When Fred’s health starts to fail in earnest, the brother, whom I’ve never met, flies in. I pick him up at the airport and bring him to the VA the next day, where I watch him and Fred greet each other for the first time in ten years.
Whenever I leave town, I start to worry that Fred will die while I’m gone. Headed to the airport one night for a red-eye to Boston, I stop by the hospital first. We watch the sun set together, and he insists on giving me the peanut-butter-and-jelly sandwich he saved from his lunch tray and a bottle of water for the trip. (I don’t have the heart to tell him they’ll just confiscate the water at airport security.)
Finally he’s put in intensive care for good. I drive over, and they have him in an anticontamination pod. I can see him through the glass: tied down, his hands bandaged mitts.
“You’re not taking in that coffee,” the nurse says.
I throw out my cardboard cup.
“Put on that mask.”
I put on the mask.
“Don’t touch him.”
I won’t touch him.
“Don’t wake him up.”
I won’t wake him up.
Finally I go in. He looks like Christ on the cross: sweating, bruised, hair plastered to his forehead. He’s on a ventilator, and his arms, where he’s tried to tear out the needles, look as if someone’s gone over them with a sledgehammer. I stand against the far wall, saying Hail Marys, whispering, “Jesus, Freddie, this is bad. It’s Heather, Freddie. I’m right here with you.” Two minutes later the nurse comes along with an entourage and kicks me out, saying she has to draw blood.
I stand outside the door for a half-hour, and when she emerges, I say, “I’m wondering when I can go back in and see my friend.”
“Oh, no, no, no,” she says. “You work around us. We can’t just —”
“You are an asshole,” I hiss. I’m shaking. I can feel the muscles in my face contorting in tic-like ways that I’m glad I don’t have to witness. “That is not a patient to me; that is my friend. He has been suffering for years, and he is fucking dying. Do you not get that that is a human being in there? Do you not get that he is dying?”
She flinches, and I’m glad. The next day I break my lifelong “never-sic-management-on-a-lowly-worker” rule and call her manager to complain. I don’t feel one bit sorry.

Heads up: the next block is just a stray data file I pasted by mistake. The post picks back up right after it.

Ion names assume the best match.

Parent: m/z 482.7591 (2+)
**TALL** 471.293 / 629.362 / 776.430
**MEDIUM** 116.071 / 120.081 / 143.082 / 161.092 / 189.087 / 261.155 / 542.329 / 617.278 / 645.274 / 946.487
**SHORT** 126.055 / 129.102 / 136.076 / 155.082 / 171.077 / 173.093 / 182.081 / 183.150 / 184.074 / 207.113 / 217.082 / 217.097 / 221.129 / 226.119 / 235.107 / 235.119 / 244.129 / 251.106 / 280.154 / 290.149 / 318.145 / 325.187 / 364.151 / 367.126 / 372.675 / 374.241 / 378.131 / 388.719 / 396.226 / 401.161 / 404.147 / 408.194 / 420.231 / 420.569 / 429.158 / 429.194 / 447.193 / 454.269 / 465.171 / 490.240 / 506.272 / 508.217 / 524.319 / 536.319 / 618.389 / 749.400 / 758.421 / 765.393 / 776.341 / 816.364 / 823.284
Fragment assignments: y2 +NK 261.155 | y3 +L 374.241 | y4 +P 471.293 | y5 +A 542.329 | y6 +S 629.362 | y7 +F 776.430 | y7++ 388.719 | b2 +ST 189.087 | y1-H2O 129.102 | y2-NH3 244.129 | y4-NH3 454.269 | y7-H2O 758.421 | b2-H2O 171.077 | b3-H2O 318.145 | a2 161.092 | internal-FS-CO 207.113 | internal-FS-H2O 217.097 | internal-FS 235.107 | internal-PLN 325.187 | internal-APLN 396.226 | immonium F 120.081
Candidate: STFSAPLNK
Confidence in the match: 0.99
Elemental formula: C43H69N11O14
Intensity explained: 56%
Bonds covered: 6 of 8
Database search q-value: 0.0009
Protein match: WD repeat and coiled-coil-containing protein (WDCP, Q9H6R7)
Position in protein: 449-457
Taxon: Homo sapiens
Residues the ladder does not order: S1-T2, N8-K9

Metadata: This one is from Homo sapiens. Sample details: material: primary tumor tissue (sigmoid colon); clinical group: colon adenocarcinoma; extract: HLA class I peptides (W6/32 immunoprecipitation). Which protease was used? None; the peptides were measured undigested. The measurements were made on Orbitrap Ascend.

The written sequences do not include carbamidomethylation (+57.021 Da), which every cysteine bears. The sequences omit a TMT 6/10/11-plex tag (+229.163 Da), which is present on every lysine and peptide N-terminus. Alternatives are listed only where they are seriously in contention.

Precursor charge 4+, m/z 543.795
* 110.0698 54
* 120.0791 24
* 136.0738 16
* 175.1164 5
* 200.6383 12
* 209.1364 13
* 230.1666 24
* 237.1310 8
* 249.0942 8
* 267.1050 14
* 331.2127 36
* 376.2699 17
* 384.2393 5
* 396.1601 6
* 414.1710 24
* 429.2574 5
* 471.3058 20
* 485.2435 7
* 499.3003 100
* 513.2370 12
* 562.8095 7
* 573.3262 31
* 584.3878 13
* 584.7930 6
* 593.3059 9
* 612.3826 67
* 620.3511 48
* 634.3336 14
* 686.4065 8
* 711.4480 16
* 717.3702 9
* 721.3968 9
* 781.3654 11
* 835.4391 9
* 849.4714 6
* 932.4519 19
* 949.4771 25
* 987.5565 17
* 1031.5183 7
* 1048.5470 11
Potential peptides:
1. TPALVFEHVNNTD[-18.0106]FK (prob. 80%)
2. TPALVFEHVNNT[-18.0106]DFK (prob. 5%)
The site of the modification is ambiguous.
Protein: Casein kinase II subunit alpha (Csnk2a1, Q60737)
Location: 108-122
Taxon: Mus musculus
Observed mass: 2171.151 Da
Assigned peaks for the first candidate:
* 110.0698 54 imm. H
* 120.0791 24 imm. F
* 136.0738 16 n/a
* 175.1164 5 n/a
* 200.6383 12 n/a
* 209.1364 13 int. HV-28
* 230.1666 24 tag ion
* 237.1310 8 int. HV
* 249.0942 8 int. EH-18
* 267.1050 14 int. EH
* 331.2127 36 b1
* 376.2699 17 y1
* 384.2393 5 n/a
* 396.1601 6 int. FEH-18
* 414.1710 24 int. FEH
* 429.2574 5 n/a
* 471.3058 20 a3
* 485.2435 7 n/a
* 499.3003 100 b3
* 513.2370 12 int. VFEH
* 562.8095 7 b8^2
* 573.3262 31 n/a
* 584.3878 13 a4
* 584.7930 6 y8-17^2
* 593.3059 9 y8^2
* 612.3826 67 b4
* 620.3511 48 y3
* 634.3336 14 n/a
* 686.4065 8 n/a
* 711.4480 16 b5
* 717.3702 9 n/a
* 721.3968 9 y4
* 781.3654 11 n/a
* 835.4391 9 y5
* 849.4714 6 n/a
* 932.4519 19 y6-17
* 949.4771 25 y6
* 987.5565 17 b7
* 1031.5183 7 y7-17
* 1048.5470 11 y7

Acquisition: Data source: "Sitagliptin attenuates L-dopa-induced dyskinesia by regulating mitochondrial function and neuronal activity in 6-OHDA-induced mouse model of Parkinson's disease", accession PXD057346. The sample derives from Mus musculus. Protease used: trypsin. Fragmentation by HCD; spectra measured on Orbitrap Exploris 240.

They put him on “palliative care only,” feeding him medications to relieve his suffering while nature scenes loop continuously on the overhead TV. I ask my friend Father Terry to come in, not so much as a priest but as a fellow human being and sober alcoholic. He kindly agrees. Fred never had much use for Jesus, so we don’t bring him up. We touch Fred’s arms and hold his hands and say how grateful we are that we all got sober; and that we’ll be with him, whatever happens; and that we hope to see him again someday. He probably doesn’t know we’re here, but letting the universe know that someone cares about him seems important.
It’s September 7, 2009, Labor Day. I rarely allow myself any Monday off, but this morning a friend asks me to have coffee, and I say OK. We go to a pretentious, ridiculously overpriced “coffee boutique” on Silver Lake Boulevard. Afterward I consider going to see Fred, but it’s hot, and I’m wiped out. I go home, work for a while, then lie down with a book. I have a bad feeling. When Fred’s brother calls later that afternoon and says, “Freddie’s gone,” all I can think is: Twenty years of friendship, and as Fred breathed his last, I was drinking a six-dollar cup of coffee at an artsy-fartsy cafe.
But that’s not what I want to remember. I could feel bad that I wasn’t at his side, but I choose to feel glad that I ever showed up at all. I choose to remember that he was in terrible pain, and, because I was in pain myself, we were able to share our loneliness — and that is a rare and precious gift. Who but someone so fearful of getting close could have put up with him? Who but someone so confused about the line between service and self-neglect could have meshed so thoroughly with someone so confused about the line between gratitude and manipulation? Fred died alone, but I choose to remember not my absence at his death but an earlier exchange that may qualify as our best metaxu moment:
A year ago I went east for the holidays, and right after Christmas Fred’s brother called to report that Fred had been transferred yet again from the board-and-care to the ICU. Things didn’t look good. When I returned to Los Angeles, I drove to the VA the very next morning.
When I walked into the room, his face lit up. Fred was always glad to see me, but this time he started saying things he’d never said before: “I’ve always, always loved you, Heather. You’ll never know how much.”
“Well, I’ve always loved you, too.”
“No, but I mean really loved. I kept testing you, but you always came back. I tried to push you away, but you never left. I’m so screwed up, I didn’t know how to show it, but sometimes I even wanted to give you a little kiss.”
“Oh, Fred,” I said, taking his hand, “that is so sweet. We always have had some strange kind of bond. Not romantic, of course, but —”
“Ya never know,” he interrupted. “Maybe when I get out of here . . .”
He must know time is growing short, I thought fondly. He must finally want me to know how special I’ve been to him. This puts things on a whole new footing. Finally he’s going to quit this hot-cold act. Finally we’re going to start communicating. Finally we’re going to have a real friendship. I didn’t think about the morphine he was taking.
A couple of days later he called. “That was so nice, our talk on Saturday,” I said a little shyly. “That’s probably the nicest talk we’ve ever had.”
There was a pause, as if he were groping for something, like a blind man feeling along a wall for a nonexistent door.
“You were in Saturday?” Fred asked.